Sport Conventions

Fight against doping: the priorities

The action against doping includes four priorities:
To create a database of national anti-doping policies
To create adapted educational programmes
To contribute to the International Anti-Doping Convention project
To fight against the trafficking of doping substances

To create a database of national anti-doping policies  

This database has been running since August 2005 for use by the national anti-doping authorities. Its aim is to collect the information provided by the States parties to the Anti-Doping Convention on the implementation of its articles.

The database is divided into 2 main sections:

  • questionnaires to complete online by the States parties;
  • overview reports produced from the data entered, in the form of either a country-specific national report or a general annual report.

This will also serve as a library, making legal documents and national anti-doping legislations available. The compatibility of this application with the ADAMS database of the World Anti-Doping Agency will allow States to avoid having to enter the same data twice. In 2007, the data sent to ADAMS will appear automatically on the Council of Europe database.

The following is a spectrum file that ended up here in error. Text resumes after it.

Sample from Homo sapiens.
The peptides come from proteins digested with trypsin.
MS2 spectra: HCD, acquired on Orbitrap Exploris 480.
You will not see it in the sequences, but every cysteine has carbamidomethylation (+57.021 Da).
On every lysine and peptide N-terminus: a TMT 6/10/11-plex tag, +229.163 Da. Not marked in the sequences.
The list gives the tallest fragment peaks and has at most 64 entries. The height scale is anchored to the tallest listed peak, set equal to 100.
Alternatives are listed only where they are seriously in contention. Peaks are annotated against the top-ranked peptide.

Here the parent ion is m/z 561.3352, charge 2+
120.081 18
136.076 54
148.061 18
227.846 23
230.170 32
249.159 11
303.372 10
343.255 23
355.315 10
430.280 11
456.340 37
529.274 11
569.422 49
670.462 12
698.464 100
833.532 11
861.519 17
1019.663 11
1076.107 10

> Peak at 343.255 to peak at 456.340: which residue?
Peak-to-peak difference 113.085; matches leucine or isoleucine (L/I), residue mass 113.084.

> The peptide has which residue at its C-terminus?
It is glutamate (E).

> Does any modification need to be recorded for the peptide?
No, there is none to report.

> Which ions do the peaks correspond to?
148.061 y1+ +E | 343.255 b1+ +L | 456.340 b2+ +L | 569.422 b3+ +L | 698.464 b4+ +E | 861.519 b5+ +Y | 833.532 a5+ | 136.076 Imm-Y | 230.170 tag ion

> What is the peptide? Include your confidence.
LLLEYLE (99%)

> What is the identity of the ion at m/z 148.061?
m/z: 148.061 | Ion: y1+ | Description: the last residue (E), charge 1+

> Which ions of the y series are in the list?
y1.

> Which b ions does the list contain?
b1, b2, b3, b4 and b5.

To create adapted educational programmes 

To contribute to the International Anti-Doping Convention project  

The International Convention against doping in sport of the UNESCO came into force on 1 February 2007 following up on concrete measures taken by the Council of Europe (Anti-Doping Convention, 1989) and the World Anti-Doping Agency (World Anti-Doping Code, 2003). This convention aims to harmonise the efforts made against doping at international level.

The Monitoring Group of the Anti-Doping Convention, through the Advisory Group on Legal Issues (T-DO LI), participated in the Convention project. The main concern was to ensure the compatibility of the international convention with the text of the Anti-Doping Convention of the Council of Europe.

To fight against the trafficking of doping substances 

In 2000, the Monitoring Group of the Anti-Doping Convention prepared a recommendation aiming to stop the trafficking of doping substances. The text proposes that States parties to the Convention introduce a series of basic principles in their legislation.

A seminar was organised in 2006 and aimed to co-ordinate national authorities’ actions to protect the European area concerned by the Anti-Doping Convention.